Minimal-Cut Model Composition

Published in International Conference on Shape Modeling and Applications (SMI), Boston, 2005

Recommended citation: Tal Hassner, Lihi Zelnik-Manor, George Leifman, and Ronen Basri. Minimal-Cut Model Composition, International Conference on Shape Modeling and Applications (SMI), Boston, 2005

Best Student Paper Award


Constructing new, complex models is often done by re-using parts of existing models, typically by applying a sequence of segmentation, alignment and composition operations. Segmentation, either manual or automatic, is rarely adequate for this task, since it is applied to each model independently, leaving it to the user to trim the models and determine where to connect them. In this paper we propose a new composition tool. Our tool obtains as input two models, aligned either manually or automatically, and a small set of constraints indicating which portions of the two models should be preserved in the final output. It then automatically negotiates the best location to connect the models, trimming and stitching them as required to produce a seamless result. We offer a method based on the graph theoretic minimal cut as a means of implementing this new tool. We describe a system intended for both expert and novice users, allowing easy and flexible control over the composition result. In addition, we show our method to be well suited for a variety of model processing applications such as model repair, hole filling, and piecewise rigid deformations.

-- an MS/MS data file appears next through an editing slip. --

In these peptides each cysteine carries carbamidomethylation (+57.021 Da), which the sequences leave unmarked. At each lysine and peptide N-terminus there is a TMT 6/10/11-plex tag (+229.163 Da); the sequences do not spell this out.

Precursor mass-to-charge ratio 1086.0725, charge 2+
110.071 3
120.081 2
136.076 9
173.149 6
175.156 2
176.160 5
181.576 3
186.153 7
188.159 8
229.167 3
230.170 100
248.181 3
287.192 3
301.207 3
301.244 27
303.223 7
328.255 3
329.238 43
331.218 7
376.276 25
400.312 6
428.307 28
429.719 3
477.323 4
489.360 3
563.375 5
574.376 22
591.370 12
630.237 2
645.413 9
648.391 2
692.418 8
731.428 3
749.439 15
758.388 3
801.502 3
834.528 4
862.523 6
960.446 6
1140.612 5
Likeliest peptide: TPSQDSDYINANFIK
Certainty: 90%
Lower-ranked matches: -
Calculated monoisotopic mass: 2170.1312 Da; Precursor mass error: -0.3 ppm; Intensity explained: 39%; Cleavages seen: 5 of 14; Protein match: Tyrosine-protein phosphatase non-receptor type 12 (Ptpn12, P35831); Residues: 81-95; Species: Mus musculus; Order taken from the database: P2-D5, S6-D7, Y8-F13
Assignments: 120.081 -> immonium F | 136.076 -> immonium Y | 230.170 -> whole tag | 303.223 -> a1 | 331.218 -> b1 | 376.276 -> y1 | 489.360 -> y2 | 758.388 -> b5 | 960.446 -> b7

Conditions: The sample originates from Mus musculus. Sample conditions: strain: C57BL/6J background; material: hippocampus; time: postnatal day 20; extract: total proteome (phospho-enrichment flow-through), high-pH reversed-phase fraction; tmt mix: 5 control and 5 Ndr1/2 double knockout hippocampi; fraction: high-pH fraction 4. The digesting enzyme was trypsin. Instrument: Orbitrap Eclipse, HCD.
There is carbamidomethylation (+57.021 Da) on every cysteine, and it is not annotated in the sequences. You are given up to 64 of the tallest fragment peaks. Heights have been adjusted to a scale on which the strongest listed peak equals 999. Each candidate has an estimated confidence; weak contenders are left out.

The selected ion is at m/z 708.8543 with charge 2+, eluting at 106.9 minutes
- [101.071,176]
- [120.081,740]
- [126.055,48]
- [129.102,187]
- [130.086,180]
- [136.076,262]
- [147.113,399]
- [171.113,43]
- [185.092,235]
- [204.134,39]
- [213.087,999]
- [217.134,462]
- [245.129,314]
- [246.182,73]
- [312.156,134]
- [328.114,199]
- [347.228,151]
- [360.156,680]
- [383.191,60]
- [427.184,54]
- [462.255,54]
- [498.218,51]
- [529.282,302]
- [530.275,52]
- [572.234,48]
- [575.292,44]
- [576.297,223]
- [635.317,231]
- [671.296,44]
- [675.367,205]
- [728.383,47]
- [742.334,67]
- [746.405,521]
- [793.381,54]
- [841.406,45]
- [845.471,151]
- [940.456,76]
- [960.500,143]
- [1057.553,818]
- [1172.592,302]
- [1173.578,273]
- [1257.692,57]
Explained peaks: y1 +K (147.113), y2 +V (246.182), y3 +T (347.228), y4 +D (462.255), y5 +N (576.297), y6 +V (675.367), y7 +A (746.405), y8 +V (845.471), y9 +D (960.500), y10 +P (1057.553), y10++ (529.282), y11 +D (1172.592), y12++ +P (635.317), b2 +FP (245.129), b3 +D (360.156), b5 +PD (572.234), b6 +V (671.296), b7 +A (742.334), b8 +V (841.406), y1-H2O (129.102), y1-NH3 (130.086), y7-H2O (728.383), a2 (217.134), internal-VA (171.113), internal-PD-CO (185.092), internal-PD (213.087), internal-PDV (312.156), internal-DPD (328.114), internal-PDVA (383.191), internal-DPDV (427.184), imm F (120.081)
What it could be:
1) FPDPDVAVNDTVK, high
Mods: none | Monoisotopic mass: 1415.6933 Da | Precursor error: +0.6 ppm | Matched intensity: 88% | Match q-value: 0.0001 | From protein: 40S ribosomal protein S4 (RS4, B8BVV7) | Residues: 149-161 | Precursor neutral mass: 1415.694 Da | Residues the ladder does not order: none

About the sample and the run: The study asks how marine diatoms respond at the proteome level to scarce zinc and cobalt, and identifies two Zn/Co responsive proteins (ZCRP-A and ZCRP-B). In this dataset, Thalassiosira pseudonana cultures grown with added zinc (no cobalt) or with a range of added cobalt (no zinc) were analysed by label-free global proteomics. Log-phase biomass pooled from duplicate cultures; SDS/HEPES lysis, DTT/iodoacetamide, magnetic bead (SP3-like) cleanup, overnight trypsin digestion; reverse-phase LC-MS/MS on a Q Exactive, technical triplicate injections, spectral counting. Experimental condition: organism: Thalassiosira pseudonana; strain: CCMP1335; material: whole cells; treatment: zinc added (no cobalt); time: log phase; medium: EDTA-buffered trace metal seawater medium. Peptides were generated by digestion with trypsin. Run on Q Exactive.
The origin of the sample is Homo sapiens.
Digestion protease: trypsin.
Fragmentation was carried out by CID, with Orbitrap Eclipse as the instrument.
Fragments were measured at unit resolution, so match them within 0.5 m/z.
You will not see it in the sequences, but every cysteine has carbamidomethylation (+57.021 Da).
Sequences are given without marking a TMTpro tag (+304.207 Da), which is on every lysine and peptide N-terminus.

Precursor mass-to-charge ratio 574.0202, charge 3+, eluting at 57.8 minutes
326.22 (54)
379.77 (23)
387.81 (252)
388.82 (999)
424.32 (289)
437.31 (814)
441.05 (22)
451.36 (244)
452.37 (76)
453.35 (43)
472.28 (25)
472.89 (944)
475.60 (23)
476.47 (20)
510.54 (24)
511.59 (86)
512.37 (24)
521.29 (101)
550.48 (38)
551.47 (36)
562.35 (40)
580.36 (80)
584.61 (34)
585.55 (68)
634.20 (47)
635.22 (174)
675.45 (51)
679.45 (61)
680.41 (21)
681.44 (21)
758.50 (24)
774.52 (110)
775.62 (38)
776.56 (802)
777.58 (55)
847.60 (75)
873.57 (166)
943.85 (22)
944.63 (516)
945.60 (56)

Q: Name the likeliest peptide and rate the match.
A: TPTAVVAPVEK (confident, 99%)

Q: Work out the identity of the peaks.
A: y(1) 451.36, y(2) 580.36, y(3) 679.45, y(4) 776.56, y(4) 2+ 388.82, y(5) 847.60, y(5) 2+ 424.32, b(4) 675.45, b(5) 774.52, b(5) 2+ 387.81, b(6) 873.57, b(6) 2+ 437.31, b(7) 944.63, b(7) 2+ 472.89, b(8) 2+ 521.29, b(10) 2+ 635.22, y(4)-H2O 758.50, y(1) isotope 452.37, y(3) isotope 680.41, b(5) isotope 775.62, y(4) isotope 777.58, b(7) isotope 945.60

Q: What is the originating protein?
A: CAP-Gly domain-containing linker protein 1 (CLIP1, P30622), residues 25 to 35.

Download paper here


Some Results

More results can be found in the paper.

A typical composition session. The stages involved in creating the centaur model from those of a man and horse. (I) Input. (II) Placement (semi-automatic, using our novel part-in-whole alignment method, or manual). (III) Constraint selection (manual). (IV) transition volume selection (manual or taking the bounding box of the union as a default selection). (V) The recovered transition surface (automatic). (VI) Clipped models (automatic).
* The man model, courtesy of Cyberware and Headus*.

The final, stitched, centaur result.